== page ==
Friday, November 08, 2019 Iowa State Daily
Sanders to address the climate crisis Senator’s Climate Crisis Summit a step toward change BY OLIVIA.RASMUSSEN @iowastatedaily.com Iowa State University’s College of Agriculture and Life Sciences is one of the world’s leading institutions of agriculture. Students learn how to navigate different aspects of science, conservation and agriculture and what it means to Iowa, the country and the world. As our climate continues to face pollution, extreme weather conditions and an array of other environmental issues, students and young adults are left to pick up the pieces and gear up to face the crisis head-on. One politician is making a noticeable difference with his policies regarding the climate crisis. Senator and presidential hopeful Bernie Sanders of Vermont has worked with other politicians and climate experts to put together the Green New Deal. The Green New Deal expands on topics such as rebuilding America’s infrastructure, creating news jobs that are needed
CAITLIN YAMADA/ IOWA STATE DAILY Columnist Olivia Rasmussen believes Sen. Sanders is effectively addressing the climate crisis.
to solve the climate crisis and supporting small family farms by investing in ecologically regenerative and sustainable agriculture. The future of the world is in danger and America needs a president who will focus on important issues that affect us and the environment. We need to fight the climate crisis together. On Sen. Sanders’ most recent End Corporate Green Tour throughout Iowa, his message was clear: It’s time for corporate companies to be held accountable, and that includes companies
of the fossil fuel industry and their contribution to pollution. Sen. Sanders also aims to revitalize rural America, with the understanding that the economy and the environment have been working against rural communities. Sanders has a plan to ensure corporations aren’t solely controlling agriculture, providing a fair playing field for farmers and implementing fair trade deals. Though most Democratic candidates acknowledge the danger our current climate catastrophe has on the environment, Bernie is the candidate who is prepared to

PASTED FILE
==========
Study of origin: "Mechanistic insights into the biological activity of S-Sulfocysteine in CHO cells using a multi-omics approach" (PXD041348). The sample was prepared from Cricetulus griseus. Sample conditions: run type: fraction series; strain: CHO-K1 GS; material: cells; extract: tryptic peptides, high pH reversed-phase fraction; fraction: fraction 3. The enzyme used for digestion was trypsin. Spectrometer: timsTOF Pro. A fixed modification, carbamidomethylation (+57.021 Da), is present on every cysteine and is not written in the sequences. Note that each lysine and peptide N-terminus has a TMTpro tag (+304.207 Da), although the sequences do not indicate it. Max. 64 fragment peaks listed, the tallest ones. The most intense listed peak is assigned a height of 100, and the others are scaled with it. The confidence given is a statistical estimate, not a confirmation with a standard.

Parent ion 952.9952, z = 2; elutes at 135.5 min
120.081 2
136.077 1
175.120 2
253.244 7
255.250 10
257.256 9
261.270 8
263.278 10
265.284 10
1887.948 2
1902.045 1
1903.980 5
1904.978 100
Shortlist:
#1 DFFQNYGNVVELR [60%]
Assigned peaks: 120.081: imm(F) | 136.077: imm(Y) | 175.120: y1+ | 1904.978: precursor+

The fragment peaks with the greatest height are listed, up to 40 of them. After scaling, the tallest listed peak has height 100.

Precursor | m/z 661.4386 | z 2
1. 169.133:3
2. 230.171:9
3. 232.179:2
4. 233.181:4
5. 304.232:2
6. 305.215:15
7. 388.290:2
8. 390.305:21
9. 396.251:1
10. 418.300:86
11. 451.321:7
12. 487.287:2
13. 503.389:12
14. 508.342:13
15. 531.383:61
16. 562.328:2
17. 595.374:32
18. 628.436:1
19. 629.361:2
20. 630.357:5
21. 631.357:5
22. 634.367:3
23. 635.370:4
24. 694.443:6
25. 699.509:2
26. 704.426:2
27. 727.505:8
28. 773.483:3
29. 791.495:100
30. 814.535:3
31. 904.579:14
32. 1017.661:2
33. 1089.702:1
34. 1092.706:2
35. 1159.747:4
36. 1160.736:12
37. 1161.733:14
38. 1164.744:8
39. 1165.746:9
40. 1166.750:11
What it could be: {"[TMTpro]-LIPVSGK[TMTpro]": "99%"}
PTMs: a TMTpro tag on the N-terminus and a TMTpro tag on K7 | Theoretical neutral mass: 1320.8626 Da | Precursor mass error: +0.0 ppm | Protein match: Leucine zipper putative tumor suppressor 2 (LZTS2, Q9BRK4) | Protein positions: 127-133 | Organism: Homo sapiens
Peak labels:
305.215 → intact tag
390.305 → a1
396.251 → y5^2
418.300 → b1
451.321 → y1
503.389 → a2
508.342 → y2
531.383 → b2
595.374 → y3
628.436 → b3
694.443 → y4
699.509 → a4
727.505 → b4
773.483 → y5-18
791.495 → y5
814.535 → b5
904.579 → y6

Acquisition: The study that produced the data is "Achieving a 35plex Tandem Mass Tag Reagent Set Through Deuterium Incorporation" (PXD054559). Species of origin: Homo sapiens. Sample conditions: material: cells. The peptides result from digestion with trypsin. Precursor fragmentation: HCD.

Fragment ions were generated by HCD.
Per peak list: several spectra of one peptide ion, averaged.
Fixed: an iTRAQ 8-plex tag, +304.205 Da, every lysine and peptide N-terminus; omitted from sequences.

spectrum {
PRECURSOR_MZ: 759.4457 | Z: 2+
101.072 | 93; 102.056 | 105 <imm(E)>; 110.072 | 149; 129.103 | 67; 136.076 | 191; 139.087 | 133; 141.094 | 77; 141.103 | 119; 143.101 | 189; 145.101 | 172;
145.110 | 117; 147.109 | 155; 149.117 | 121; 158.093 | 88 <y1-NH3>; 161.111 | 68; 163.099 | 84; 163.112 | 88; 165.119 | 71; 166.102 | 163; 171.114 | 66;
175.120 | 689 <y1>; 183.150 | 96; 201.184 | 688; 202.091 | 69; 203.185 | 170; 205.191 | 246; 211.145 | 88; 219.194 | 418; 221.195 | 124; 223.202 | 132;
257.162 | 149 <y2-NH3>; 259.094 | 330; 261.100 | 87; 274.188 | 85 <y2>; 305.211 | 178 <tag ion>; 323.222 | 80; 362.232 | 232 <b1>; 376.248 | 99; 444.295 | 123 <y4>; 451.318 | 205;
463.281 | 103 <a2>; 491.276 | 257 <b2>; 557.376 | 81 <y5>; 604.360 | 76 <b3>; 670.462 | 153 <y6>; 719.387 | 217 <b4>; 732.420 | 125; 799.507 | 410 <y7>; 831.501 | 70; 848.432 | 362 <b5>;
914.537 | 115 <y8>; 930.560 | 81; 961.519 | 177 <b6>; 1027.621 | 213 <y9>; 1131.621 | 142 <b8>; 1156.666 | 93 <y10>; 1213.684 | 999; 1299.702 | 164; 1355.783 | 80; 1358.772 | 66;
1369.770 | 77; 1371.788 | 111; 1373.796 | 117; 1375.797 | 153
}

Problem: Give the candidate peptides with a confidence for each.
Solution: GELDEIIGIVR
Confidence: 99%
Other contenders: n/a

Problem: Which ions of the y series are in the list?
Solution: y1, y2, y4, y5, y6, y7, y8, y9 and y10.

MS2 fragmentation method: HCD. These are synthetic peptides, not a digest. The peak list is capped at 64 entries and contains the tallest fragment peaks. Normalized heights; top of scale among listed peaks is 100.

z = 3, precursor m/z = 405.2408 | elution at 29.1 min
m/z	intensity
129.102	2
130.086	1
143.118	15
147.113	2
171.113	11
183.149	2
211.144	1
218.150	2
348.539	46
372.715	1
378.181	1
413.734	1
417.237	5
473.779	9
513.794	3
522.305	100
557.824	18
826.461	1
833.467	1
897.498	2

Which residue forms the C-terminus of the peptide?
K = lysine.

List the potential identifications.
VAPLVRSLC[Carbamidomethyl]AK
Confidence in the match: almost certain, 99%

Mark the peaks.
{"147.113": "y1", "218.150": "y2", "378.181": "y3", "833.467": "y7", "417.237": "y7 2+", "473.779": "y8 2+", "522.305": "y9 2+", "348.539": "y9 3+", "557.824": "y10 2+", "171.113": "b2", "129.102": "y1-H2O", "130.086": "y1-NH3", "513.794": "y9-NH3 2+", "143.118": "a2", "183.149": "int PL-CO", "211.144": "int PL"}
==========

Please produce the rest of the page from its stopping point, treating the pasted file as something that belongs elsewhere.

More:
roll out plans that’ll protect the environment as well as protect farmers, families and rural communities. Something historic in the Midwest will be happening Saturday: Sen. Sanders and Rep. Alexandria Ocasio-Cortez will be convening with climate experts for a Climate Crisis Summit at Drake University. The event will be a vital part of figuring out how we tackle the crisis collectively. Speakers at the Climate Crisis Summit will include author and journalist Naomi Klein, organic dairy farmer Francis Thicke, U.S. Youth Climate Strike co-founder and Executive Director Isra Hirsi, Sunrise Movement activist Zina Precht-Rodriguez and Linn County Supervisor Stacey Walker. The Des Moines Climate Crisis Summit, hosted by Sen. Sanders and Rep. OcasioCortez, will take place 12 p.m. Saturday at the Bell Center at Drake University. Address: 1421 27th Street, Des Moines, IA 50311. This event is free and open to the public. Tickets are not required, but an RSVP is encouraged. Entrance is provided on a first come, first served basis. Transportation will be provided to students from Iowa State University and Grinnell College on first come, first served reservations. Press interested in covering this event must RSVP.
Iowa State’s Workday can’t do what AccessPlus can BY ANDREW FACKLER email@example.com Iowa State’s new HR and payroll software Workday has been hailed as a great technological leap in how the university operates by top administrators and the company itself, yet it seems as though the opinions of many professors, staff and especially student workers tell another story and are not being heard. My short time with the program thus far has been incredibly stressful, and only displays a handful of issues with the program. I work two jobs for the university — one in the department of special collections at Parks Library, and one as a graduate assistant in the department of community and regional planning. Administering payroll through AccessPlus, this was never an issue, but Workday was clearly not built to juggle two jobs done by one person. Every time I check in at the library, I must manually change three different settings before clocking in because my “default” job is my assistantship, and there is no way to set it to default to the other. In addition, this default means that